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Albert Camus

Don't walk behind me; I may not lead. Don't walk in front of me; I may not follow. Just walk beside me and be my friend.

Monday, June 15, 2015

a light on the universal situations - You Won’t Remember This by Kate Blackwell

"I just reread Kate Blackwell’s “you won’t remember this,” a treasure of a short story collection. [...] Kate’s prose is invariably graceful, and her insights poignant and surprising as when the overweight Queen of May dances naked on her big suburban back lawn on a spring night. " - Goodreads, Joanne Leedom

Description:

The twelve stories in Kate Blackwell’s debut collection illuminate the lives of men and women who appear as unremarkable as your next-door-neighbor until their lives explode quietly on the page.

Her wry, often darkly funny voice describes the repressed underside of a range of middle-class characters living in the South. Blackwell’s focus is elemental—on marriage, birth, death, and the entanglements of love at all ages—but her gift is to shine a light on these universal situations with such lucidity, it is as if one has never seen them before.

Read excerpt here.
GUEST POST
STORY OF A STORY 

Vampires, Hobbits, buried giants, girls who kill by dreaming, or the guy with acne scars sitting in a booth in a King’s Family Restaurant, talking to a young girl. What is he saying? Who are they? Why are they here? You open your laptop. You begin to write.

What draws writers to their subjects? 

Grace Paley: “Almost every story is an argument of some kind. You write it because you do not know something, you write what you do not know about, otherwise you would not bother to write.” 

Fantasy, the paranormal, what we call realism—it makes no difference; the strange and the ordinary must contain mysteries in order to be written about. Forget the old aphorism “write what you know.” Go for what you don’t know, for what is beneath the surface, hidden like a throbbing heart.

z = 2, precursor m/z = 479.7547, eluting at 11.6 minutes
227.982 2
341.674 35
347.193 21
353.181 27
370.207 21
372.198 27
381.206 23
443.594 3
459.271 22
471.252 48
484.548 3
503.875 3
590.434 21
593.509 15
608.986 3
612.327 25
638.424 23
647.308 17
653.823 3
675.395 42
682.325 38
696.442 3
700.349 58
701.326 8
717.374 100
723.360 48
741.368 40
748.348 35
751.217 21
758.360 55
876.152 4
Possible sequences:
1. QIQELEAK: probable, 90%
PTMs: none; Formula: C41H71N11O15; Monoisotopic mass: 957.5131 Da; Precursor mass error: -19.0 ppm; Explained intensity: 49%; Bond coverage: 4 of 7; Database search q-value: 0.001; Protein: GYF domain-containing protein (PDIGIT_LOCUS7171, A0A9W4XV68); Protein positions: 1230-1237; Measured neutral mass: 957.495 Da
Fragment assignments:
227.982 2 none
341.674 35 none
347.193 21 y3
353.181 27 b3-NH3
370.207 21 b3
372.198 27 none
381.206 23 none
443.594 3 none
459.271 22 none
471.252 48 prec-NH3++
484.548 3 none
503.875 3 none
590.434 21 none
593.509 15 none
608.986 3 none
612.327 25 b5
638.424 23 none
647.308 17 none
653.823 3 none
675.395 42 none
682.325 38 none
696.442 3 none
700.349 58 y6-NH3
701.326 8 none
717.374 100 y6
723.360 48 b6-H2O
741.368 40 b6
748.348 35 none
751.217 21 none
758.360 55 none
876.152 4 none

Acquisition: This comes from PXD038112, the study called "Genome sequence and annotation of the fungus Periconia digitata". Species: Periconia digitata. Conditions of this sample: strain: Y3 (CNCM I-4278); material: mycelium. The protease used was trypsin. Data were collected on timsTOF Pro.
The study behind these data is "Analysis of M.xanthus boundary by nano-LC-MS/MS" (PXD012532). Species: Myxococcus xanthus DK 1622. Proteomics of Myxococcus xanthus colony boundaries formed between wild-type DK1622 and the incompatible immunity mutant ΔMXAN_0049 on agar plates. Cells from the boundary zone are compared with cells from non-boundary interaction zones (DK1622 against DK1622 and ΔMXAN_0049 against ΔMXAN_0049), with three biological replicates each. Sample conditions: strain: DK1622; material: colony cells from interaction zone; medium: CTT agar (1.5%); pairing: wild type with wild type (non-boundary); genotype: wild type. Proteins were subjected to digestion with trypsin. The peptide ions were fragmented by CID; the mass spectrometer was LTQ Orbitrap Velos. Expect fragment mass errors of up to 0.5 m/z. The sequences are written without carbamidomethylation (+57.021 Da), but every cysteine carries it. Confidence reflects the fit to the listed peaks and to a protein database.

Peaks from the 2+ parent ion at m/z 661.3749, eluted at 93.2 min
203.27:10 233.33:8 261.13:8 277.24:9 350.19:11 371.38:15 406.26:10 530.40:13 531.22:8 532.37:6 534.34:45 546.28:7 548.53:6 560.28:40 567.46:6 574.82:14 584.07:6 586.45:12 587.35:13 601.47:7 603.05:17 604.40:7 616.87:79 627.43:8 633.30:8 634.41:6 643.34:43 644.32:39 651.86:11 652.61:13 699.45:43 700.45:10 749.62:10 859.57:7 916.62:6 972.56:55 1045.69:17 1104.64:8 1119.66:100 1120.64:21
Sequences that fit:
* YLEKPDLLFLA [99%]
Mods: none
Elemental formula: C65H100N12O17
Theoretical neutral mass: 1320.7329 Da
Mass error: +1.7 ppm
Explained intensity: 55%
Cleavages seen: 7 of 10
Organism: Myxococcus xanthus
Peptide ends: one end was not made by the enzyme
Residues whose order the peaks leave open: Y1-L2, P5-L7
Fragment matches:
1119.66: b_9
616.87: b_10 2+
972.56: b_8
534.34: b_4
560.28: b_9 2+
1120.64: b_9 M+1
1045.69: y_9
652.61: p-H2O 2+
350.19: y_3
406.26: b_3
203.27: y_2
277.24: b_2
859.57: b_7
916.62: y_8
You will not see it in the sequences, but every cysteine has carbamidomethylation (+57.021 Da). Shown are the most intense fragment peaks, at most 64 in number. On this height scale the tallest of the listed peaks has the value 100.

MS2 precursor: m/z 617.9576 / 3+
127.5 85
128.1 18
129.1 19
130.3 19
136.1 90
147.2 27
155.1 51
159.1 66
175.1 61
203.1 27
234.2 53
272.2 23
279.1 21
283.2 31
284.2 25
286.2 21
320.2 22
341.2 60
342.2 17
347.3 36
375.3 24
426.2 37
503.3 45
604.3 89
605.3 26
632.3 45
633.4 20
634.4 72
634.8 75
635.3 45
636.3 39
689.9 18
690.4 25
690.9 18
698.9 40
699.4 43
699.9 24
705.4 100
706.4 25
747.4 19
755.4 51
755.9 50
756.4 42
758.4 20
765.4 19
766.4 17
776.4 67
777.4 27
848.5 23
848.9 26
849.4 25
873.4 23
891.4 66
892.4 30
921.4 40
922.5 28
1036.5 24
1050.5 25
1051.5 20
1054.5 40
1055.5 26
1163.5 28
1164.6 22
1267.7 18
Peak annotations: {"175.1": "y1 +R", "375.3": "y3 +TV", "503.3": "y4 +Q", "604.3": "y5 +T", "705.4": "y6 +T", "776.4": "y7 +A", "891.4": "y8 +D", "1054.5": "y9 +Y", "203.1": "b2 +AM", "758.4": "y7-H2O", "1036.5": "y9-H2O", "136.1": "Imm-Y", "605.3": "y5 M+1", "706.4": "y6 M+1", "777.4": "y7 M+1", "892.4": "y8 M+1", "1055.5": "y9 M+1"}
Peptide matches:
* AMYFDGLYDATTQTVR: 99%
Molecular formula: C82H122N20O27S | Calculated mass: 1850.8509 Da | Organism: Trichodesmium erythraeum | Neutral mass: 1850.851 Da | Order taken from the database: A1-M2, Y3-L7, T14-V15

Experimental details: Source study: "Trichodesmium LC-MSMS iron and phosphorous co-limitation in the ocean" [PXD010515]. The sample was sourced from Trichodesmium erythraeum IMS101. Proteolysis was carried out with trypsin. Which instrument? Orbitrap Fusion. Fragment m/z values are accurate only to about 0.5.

You start with what you can see. The girl looks to be about twelve. She has green-painted fingernails. She is playing with the pepper shaker, walking it back and forth across the table. The man says, “Did I ever talk to you about pepper?”

You add a feeling, a desire, a fear, something from the past. He wants her attention, his daughter whom he doesn’t often see. The pepper stirs a memory of when he was a boy, the same age the girl is now, and his father used to take him hunting. He remembers they used bread to attract the animals, bread smeared with pepper. 

“Pepper can be dangerous,” he says. 

You write the story he tells the girl. You begin to understand him, who he was as a boy, who he is now. Then you write your story. 

None of this is easy. The initial spark—something you observe, something someone tells you, something you dream—may sit fallow in your journal or on your computer for years before you re-discover it and begin to write. It takes time to make art out of the raw material of life or fantasy.

It was five years after I saw the man and the girl in the restaurant that I wrote “Pepper Hunt.” It appeared first in a literary journal, where it won first place in a short-short contest, then in two anthologies, and it’s now in my story collection, You Won’t Remember This. 


About the author:

KATE BLACKWELL worked as a journalist and editor before turning full-time to fiction. Her first collection, YOU WON’T REMEMBER THIS, was published in hardback in 2007 by Southern Methodist University Press. 

Her stories have appeared in numerous journals, including Agni, Prairie Schooner, New Letters, Carve, The Literary Review, The Greensboro Review, Sojourner, and So To Speak. She lives in Washington, DC.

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